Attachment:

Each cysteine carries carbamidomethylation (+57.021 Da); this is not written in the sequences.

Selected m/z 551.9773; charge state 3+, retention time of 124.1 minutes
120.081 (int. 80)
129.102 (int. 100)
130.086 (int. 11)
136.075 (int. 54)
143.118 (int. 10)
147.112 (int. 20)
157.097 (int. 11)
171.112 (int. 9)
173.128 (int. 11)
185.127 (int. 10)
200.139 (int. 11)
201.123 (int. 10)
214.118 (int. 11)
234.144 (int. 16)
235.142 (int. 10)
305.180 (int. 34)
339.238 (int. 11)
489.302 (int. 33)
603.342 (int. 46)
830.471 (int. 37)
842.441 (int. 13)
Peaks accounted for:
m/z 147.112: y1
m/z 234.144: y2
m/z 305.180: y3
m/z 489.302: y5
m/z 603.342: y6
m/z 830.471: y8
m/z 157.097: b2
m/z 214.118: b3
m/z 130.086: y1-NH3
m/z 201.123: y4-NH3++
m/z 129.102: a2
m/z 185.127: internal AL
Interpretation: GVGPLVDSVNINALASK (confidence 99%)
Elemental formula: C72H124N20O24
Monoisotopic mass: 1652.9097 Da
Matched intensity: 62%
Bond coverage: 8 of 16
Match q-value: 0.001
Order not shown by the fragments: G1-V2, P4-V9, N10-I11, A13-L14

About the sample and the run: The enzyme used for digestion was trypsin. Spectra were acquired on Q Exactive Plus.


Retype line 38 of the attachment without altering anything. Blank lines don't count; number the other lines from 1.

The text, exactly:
Elemental formula: C72H124N20O24